It's an edifying, meticulously researched read, but this 600-page work is unlikely to be a popular stocking filler. Instead, it's a book that will (or should) be studied by lawyers, sociologists, psychologists and childhealth workers

Lucy di Maggio - Book review for Woman Today
Dunedin author Lynley Hood, not only thought deeply about the case but went on to devote seven years of her life to delving into it…. But whether A City Possessed will prompt any action remains to be seen. The attitude of, the Government to the case, at this point, makes that seem unlikely

Sarah Farquhar - Book review for NZ Herald
A City Possessed is scholarly in tone but is a gripping and accessible read…..Indeed this is a book that is likely to be referred to by lawyers, historians, sociologists, social workers, child health professionals, psychiatrists and, I hope, educational administrators for years to come.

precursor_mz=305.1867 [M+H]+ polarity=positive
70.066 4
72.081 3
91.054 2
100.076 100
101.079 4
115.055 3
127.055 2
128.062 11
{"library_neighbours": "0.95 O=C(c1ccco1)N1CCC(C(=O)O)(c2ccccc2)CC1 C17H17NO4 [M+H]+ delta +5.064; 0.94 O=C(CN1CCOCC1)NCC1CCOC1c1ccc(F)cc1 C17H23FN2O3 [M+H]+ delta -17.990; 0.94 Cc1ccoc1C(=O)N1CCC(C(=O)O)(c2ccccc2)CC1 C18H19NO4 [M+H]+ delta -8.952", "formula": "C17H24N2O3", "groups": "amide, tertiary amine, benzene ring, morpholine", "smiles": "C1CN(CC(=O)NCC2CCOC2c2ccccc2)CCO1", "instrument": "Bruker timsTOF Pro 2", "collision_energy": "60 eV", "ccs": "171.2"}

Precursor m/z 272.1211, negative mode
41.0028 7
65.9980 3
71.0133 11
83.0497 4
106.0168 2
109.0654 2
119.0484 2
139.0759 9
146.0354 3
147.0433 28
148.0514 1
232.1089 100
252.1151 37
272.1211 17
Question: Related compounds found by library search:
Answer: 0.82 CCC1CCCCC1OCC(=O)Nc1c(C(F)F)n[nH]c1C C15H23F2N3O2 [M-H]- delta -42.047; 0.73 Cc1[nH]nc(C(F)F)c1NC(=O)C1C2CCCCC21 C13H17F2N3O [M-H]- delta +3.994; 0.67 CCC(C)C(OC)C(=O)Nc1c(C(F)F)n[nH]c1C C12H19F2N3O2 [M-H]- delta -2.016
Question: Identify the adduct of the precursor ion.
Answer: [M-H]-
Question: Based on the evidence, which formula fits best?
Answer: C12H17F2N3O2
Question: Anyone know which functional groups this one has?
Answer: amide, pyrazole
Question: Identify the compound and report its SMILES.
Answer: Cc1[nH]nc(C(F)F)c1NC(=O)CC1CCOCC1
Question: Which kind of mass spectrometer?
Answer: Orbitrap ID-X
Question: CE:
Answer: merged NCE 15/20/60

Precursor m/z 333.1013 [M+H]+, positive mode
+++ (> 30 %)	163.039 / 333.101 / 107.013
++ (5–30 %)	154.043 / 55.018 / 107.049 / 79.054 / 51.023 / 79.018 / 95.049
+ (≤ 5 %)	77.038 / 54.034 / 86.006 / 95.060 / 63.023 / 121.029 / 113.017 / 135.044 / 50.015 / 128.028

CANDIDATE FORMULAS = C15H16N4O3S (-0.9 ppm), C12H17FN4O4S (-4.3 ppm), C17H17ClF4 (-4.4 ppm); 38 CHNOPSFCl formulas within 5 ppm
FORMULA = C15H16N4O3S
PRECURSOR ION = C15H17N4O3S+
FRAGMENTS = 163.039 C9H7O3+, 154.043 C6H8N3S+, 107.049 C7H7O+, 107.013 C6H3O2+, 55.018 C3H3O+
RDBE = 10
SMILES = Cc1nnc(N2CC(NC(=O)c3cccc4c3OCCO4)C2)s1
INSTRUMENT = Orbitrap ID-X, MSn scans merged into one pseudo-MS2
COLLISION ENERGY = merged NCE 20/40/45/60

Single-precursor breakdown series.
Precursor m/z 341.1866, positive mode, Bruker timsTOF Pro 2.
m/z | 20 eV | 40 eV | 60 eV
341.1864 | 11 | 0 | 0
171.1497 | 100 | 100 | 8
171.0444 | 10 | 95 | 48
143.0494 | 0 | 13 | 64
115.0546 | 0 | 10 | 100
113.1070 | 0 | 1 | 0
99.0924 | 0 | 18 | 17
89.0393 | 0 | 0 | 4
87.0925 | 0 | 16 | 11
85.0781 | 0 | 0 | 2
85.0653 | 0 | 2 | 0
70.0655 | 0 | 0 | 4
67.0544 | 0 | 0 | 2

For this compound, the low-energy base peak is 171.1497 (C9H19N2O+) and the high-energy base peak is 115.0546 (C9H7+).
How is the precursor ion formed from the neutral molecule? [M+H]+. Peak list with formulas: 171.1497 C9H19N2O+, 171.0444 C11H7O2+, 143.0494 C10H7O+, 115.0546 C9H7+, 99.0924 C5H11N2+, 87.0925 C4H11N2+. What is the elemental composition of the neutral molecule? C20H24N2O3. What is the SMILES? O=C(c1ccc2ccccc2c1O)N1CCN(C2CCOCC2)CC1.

Ian Freckelton - Book review for NZ Law Journal
A City Possessed is a well-constructed and exhaustively researched account of one of the most important episodes in New Zealand's criminal justice history. It is well edited and accessibly presented. Few will read the book without disagreeing with some part of it and without experiencing a sense of alarm. But the eliciting of such responses is not the sole measure of the worth of Hood's work

Ian Freckelton - Book review for NZ Lawyer
A City Possessed is a landmark work….. It is well written, excellently edited and professionally presented. It walks the difficult line between a scholarly work and a book that is engaging and accessible. Ultimately, it does so successfully, entertaining, provoking and chronicling an extraordinary legal and social saga which is deserving of the kind of in-depth treatment given to it by Lynley Hood

Pam Freyd - Editorial Book review for FMS Newsletter